Data Privacy or Information privacy is a part of the data protection area that deals with the proper handling of data focusing on compliance with data protection regulations. Data Privacy is centered around how data should be collected, stored, managed, and shared with any third parties, as well as compliance with the applicable privacy laws (such as California Consumer Privacy Act CCPA or General Data Protection Regulation GDPR)
Data governance signifies how businesses intend to use data. According to the Data Governance Institute, which provides vendor-neutral best practices and guidance, adopting a governance framework incorporating best practices will help stakeholders across any organization identify, meet, and enforce their information needs.
Data compliance refers to the specific policies and procedures an organization adopts to comply with applicable data privacy laws, regulations, industry standards, and internal policies. Compliance measures include categorizing the types of data that need protection and specifying what steps to take concerning each data type under the applicable rule.
Consent is an individual’s permission to process that person’s information in a specific way. What constitutes consent depends upon the applicable rule; in some cases, consent must be explicit or even in writing. In other cases, consent can be assumed or inferred based on a person’s action or even based on a person’s inaction (for example, in the case of “opt-out consent”).
Opt in versus opt out is a common dichotomy for understanding different types of consent. If explicit consent is required before a business is permitted to process a person’s information, that is referred to as “opt-in” consent (i.e., you can’t use the person’s information until they opt in). For instance, you opt into data processing when you sign up for an online service and agree to have your data collected and processed in specific ways. By contrast, some rules require only “opt-out” consent. That means anyone is permitted to use your information until you tell them not to. In the opt-out context, a business may collect information about people, but is required to delete the information regarding any person who contacts the business to opt out.
PI, PII, and personal data are three phrases that all mean the same thing, although the specific meaning depends upon the specific law, rule, or regulation you are talking about. For example, the General Data Protection Regulation (GDPR) has a specific definition of “personal data” that is different from the California Consumer Privacy Act’s (CCPA) definition. As a broad concept, each of these terms refers to information specifically about an individual but each law, rule, or regulation addressing personal information will have its own definition with specific exclusions and exceptions that must be carefully considered.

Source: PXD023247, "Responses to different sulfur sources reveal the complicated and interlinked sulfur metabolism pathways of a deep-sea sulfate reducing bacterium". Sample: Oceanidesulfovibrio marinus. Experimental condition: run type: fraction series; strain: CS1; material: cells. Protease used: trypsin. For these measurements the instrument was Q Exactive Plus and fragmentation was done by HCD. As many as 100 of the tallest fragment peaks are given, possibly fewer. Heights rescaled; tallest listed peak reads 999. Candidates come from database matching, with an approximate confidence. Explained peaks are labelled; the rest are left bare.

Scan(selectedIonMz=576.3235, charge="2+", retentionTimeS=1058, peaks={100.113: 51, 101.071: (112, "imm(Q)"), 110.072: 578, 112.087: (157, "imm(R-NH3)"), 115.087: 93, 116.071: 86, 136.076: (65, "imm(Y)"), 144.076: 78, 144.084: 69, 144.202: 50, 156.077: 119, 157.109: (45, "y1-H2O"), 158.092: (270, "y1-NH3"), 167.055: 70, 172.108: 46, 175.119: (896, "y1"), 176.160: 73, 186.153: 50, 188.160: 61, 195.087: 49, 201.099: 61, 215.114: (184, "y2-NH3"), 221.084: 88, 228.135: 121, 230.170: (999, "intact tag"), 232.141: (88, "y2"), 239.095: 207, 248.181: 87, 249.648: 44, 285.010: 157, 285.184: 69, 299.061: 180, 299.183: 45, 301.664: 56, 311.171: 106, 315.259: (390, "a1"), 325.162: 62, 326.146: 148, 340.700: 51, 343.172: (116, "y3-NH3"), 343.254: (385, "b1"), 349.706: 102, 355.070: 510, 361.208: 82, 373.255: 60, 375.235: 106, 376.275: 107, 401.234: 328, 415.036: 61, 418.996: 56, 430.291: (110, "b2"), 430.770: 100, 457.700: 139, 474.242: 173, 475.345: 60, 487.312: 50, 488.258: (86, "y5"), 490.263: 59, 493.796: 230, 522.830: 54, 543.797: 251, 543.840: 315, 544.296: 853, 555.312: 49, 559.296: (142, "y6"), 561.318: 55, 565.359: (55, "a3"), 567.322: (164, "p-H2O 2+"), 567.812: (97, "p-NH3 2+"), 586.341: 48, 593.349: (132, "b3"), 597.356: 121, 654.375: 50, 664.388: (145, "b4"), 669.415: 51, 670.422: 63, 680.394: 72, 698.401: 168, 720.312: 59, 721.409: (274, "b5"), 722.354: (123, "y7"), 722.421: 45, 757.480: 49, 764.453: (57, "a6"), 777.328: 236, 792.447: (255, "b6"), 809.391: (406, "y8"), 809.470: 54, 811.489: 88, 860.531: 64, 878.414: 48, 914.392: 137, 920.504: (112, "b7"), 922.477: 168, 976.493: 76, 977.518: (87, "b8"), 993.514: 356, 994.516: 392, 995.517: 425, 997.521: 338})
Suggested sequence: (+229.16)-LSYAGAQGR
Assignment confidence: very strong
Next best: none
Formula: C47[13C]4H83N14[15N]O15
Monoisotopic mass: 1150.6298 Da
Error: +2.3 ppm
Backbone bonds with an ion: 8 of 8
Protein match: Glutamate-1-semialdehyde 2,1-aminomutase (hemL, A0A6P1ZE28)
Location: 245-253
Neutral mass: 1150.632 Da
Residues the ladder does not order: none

In short, a Consent Management Platform (CMP) acts as a mediator between a website visitor and the services on the website that might collect their personal data via cookies for various reasons such as marketing, social sharing and statistics.
Personal data revealing racial or ethnic origin. Political opinions. Religious or philosophical beliefs. Trade union membership. Genetic data and biometric data processed for the purpose of uniquely identifying a natural person. Data concerning health.
When data that should be kept private gets in the wrong hands, bad things can happen. A data breach at a government agency can, for example, put top secret information in the hands of an enemy state. A breach at a corporation can put proprietary data in the hands of a competitor.
Data Subject Access Requests (DSARs) give individuals (also known as data subjects) the right to discover what data an organization is holding about them, why they are holding that data and who else their data and other personal information is disclosed to.
Publicly available information generally means information that can be found in public sources and is therefore presumed not to be private for purposes of privacy laws. What this means in a particular case depends on the law, rule, or regulation at issue. Some privacy laws exclude publicly available information from their scope, but others do not. Different laws may include varying definitions.
Some privacy laws, rules, and regulations define a subset of personal information as “sensitive” personal information and subject this typeof information to more stringent obligations. For example, personal information may be defined to include all information about a person, but information about the person’s health history is deemed sensitive personal information. Sensitive personal information can include information about a person’s race, ethnic origin, religious beliefs, marital status, age, citizenship, immigration status, mental or physical health condition or diagnosis, sexual orientation, political opinions, criminal history, account numbers, Social Security number, genetic information, or biometric information. Some privacy rules may permit the processing of personal information generally with only opt-out consent, whereas the processing of sensitive personal information may require opt-in consent.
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